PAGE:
(C2H5O)2P(S)OC6H4NO2 + H2O → HOC6H4NO2 + (C2H5O)2P(S)OH

Degradation proceeds differently under anaerobic conditions: the nitro group on parathion is reduced to the amine.

(C2H5O)2P(S)OC6H4NO2 + 6 H → (C2H5O)2P(S)OC6H4NH2 + 2 H2O


Parathion is a cholinesterase inhibitor. It generally disrupts the nervous system by inhibiting acetylcholinesterase. It is absorbed via skin, mucous membranes, and orally. Absorbed parathion is rapidly metabolized to paraoxon, as described in Insecticidal activity. Paraoxon exposure can result in headaches, convulsions, poor vision, vomiting, abdominal pain, severe diarrhea, unconsciousness, tremor, dyspnea, and finally pulmonary edema as well as respiratory arrest. Symptoms of poisoning are known to last for extended periods, sometimes months. The most common and very specific antidote is atropine, in doses of up to 100 mg daily. Because atropine may also be toxic, it is recommended that small frequently repeated doses be used in treatment. If human poisoning is detected early and the treatment is prompt (atropine and artificial respiration), fatalities are infrequent. Insufficient oxygen will lead to cerebral hypoxia and permanent brain damage. Peripheral neuropathy including paralysis is noticed as late sequelae after recovery from acute intoxication. Parathion and related organophosphorus pesticides are used in hundreds of thousands of poisonings annually, especially suicides. [9] It is known as Schwiegermuttergift (mother-in-law poison) in Germany. For this reason, most formulations contain a blue dye providing warning.

Parathion was used as a chemical warfare agent, most notably by an element of the British South Africa Police (BSAP) attached to the Selous Scouts during the Rhodesian Bush War. They used it to poison clothing that was then supplied to anti-government guerrillas. When the enemy soldiers put on the clothes, they were poisoned by absorption through the skin. [10] [11] [12]

Based on animal studies, parathion is considered by the U.S. Environmental Protection Agency to be a possible human carcinogen. [13] Studies show that parathion is toxic to fetuses, but does not cause birth defects. [14]

It is classified by the United Nations Environment Programme (UNEP) as a persistent organic pollutant [ citation needed ] and by the World Health Organization (WHO) as Toxicity Class Ia (extremely hazardous).[ citation needed ]

Parathion is toxic to bees, fish, birds, and other forms of wildlife. [14]

Protection against poisoning

To provide the end user with a minimum standard of protection, suitable protective gloves, clothing, and a respirator with organic-vapour cartridges is normally worn. Industrial safety during the production process requires special ventilation and continuous measurement of air contamination in order not to exceed PEL levels, as well as careful attention to personal hygiene. Frequent analysis of workers' serum acetylcholinesterase activity is also helpful with regards to occupational safety, because the action of parathion is cumulative. Also, atropine has been used as a specific antidote.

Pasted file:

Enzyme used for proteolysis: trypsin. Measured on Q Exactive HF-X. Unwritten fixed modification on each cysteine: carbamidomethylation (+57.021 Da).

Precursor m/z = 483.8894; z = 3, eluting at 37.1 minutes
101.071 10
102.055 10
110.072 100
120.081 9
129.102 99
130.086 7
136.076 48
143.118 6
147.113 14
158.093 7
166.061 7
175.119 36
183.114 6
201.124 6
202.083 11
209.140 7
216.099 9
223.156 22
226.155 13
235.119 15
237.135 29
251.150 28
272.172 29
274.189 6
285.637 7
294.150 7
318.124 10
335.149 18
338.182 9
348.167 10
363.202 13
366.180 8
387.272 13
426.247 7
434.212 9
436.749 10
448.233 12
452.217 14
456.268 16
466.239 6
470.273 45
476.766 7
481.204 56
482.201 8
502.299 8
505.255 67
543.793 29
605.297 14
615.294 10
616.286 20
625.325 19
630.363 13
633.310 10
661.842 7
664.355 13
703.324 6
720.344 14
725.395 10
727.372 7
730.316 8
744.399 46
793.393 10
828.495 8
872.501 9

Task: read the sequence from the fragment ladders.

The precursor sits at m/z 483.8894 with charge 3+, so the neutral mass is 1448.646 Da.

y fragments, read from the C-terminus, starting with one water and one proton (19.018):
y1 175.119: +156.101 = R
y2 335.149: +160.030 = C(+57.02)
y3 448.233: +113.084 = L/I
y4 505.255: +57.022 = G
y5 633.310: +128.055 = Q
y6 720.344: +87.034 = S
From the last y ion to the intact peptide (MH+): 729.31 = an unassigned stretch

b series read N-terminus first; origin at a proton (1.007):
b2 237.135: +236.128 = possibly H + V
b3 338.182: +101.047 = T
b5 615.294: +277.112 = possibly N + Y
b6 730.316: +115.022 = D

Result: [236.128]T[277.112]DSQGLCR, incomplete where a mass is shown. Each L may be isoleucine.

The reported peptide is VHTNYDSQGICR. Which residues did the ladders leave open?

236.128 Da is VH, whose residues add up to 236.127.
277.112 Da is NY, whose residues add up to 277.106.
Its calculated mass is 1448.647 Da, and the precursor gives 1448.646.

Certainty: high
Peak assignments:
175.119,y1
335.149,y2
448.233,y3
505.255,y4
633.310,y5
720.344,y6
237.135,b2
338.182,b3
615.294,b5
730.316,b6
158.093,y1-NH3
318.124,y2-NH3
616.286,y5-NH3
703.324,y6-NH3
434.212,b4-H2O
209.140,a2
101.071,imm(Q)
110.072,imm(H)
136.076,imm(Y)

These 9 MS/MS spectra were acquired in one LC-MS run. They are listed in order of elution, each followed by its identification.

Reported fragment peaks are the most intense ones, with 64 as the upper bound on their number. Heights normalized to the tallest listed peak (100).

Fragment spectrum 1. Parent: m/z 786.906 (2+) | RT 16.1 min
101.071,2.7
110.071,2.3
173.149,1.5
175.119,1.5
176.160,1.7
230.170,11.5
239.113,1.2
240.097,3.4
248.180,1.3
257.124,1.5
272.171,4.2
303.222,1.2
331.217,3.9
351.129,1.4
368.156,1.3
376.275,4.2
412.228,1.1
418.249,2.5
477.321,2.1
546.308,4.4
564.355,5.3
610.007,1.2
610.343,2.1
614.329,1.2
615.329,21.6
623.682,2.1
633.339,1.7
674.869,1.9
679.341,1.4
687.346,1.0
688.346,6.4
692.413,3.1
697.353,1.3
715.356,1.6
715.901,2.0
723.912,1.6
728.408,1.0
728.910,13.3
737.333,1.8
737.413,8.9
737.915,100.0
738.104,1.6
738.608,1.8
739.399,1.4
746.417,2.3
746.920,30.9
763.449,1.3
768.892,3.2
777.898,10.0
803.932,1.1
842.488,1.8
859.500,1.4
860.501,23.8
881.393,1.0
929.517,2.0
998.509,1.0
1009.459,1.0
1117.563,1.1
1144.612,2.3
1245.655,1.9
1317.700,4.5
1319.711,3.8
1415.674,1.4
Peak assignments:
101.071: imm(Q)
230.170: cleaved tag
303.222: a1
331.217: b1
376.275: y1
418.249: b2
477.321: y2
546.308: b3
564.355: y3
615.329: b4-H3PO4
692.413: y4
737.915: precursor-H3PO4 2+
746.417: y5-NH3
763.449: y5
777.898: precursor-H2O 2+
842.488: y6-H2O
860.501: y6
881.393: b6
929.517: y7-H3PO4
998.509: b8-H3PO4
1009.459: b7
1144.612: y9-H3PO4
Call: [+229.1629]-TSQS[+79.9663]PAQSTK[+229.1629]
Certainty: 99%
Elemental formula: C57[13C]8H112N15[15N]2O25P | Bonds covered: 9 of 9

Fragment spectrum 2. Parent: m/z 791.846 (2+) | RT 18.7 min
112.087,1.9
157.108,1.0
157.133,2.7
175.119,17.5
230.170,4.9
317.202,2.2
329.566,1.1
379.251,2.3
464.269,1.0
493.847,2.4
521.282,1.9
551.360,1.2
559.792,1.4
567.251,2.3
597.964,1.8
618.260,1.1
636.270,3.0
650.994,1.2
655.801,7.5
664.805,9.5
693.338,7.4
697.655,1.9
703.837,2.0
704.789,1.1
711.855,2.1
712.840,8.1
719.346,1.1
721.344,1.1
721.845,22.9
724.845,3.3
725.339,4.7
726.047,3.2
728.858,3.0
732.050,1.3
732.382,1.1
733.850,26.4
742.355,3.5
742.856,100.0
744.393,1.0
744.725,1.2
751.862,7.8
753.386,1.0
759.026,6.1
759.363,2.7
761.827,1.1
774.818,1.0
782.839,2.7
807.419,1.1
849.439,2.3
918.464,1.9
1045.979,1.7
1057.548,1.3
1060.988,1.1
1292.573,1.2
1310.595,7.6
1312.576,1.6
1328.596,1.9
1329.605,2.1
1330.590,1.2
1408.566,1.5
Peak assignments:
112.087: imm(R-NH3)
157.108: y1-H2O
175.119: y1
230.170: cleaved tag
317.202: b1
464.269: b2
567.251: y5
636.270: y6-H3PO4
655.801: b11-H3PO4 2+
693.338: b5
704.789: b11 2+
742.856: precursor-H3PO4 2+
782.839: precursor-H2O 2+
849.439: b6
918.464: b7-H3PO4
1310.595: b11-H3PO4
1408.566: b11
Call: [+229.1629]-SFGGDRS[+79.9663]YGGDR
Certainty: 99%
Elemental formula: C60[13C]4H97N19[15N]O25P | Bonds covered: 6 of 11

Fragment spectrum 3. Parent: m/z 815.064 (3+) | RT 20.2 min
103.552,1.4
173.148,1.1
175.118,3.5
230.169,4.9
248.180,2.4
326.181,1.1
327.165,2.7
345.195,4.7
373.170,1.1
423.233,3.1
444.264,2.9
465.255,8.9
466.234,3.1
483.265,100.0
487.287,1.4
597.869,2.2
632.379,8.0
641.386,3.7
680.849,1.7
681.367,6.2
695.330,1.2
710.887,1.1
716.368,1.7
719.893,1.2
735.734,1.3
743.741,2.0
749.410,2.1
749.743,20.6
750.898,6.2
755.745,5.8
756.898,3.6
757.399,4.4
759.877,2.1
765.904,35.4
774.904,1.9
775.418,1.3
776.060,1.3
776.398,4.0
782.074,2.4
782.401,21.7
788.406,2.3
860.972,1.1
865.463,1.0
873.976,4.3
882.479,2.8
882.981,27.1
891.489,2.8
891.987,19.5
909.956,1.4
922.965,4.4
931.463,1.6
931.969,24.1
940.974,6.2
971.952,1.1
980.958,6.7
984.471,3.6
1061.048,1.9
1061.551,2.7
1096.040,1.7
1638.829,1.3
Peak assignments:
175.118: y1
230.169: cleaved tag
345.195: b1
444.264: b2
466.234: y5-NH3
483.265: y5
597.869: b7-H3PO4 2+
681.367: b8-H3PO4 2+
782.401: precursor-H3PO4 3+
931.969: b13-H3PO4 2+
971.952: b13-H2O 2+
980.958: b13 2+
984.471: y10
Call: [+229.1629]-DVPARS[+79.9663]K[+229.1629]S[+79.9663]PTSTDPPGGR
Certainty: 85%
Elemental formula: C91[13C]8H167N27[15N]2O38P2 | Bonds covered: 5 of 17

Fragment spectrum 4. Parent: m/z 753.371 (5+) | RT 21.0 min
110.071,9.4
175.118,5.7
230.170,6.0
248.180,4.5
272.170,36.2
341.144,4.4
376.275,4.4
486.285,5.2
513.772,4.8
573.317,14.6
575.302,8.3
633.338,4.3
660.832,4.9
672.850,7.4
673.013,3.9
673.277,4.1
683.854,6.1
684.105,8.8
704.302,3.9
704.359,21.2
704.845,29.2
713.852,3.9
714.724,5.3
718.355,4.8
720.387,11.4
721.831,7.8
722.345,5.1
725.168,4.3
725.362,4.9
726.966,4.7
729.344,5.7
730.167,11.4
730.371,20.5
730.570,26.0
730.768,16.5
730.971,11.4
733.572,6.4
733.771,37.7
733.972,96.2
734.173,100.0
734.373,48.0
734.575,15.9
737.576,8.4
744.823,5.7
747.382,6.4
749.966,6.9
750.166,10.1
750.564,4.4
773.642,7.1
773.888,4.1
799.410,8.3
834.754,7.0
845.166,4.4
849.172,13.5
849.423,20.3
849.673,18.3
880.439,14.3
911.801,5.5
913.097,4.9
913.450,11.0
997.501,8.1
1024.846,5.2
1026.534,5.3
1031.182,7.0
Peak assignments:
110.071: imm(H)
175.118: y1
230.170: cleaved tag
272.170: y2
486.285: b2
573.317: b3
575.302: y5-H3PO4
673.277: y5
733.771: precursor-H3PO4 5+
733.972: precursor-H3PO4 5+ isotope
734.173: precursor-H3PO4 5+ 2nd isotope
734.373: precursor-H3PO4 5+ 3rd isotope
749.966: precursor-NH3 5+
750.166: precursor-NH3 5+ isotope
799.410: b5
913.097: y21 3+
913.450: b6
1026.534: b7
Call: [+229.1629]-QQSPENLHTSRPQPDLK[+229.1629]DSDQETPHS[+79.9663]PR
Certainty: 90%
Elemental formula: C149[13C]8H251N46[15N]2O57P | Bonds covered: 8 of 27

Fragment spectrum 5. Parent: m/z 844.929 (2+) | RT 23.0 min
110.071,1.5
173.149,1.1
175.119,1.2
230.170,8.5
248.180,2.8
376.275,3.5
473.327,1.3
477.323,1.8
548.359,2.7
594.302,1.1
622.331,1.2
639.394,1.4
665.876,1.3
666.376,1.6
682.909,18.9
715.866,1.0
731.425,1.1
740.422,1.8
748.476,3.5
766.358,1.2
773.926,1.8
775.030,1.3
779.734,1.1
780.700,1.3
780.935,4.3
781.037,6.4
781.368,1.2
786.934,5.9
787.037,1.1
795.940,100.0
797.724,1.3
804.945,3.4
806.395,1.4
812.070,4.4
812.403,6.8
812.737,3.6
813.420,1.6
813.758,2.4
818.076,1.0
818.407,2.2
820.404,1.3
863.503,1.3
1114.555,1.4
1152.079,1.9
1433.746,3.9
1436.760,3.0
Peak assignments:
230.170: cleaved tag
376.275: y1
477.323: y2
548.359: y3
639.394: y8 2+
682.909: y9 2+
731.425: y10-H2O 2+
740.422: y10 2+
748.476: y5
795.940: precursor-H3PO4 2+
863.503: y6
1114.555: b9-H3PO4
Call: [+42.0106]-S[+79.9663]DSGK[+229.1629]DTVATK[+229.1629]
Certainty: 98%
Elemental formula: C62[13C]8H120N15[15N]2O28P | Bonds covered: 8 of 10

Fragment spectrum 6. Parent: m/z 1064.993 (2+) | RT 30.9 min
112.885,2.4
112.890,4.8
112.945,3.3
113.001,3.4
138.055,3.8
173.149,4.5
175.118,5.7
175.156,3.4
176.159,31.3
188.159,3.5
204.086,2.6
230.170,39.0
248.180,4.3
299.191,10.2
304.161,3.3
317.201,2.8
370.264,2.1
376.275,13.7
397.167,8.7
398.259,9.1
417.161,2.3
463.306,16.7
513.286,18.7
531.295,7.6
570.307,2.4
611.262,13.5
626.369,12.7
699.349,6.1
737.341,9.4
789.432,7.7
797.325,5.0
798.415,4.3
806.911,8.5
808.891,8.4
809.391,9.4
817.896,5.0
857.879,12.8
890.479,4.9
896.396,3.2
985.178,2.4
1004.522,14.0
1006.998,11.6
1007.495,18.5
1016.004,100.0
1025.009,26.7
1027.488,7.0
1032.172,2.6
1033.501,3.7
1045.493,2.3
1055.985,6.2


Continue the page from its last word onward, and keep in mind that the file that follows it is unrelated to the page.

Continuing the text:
Use in suicides

A chemist swallowed .00424 ounces of parathion to find the most lethal means of exposure to humans, intending to take an antidote afterwards, but was paralyzed and so died before he could reach it. [15]

Parathion was commonly used for suicides in the 1950s and 1960s. [15]

See also

Related Research Articles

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Bromomethane, commonly known as methyl bromide, is an organobromine compound with formula CH3Br. This colorless, odorless, nonflammable gas is produced both industrially and biologically. It has a tetrahedral shape and it is a recognized ozone-depleting chemical. It was used extensively as a pesticide until being phased out by most countries in the early 2000s.

<span class="mw-page-title-main">Carbofuran</span> Toxic carbamate pesticide

Carbofuran is a carbamate pesticide, widely used around the world to control insects on a wide variety of field crops, including potatoes, corn and soybeans. It is a systemic insecticide, which means that the plant absorbs it through the roots, and from there the plant distributes it throughout its organs where insecticidal concentrations are attained. Carbofuran also has contact activity against pests. It is one of the most toxic pesticides still in use.

<span class="mw-page-title-main">Carbaryl</span> Chemical compound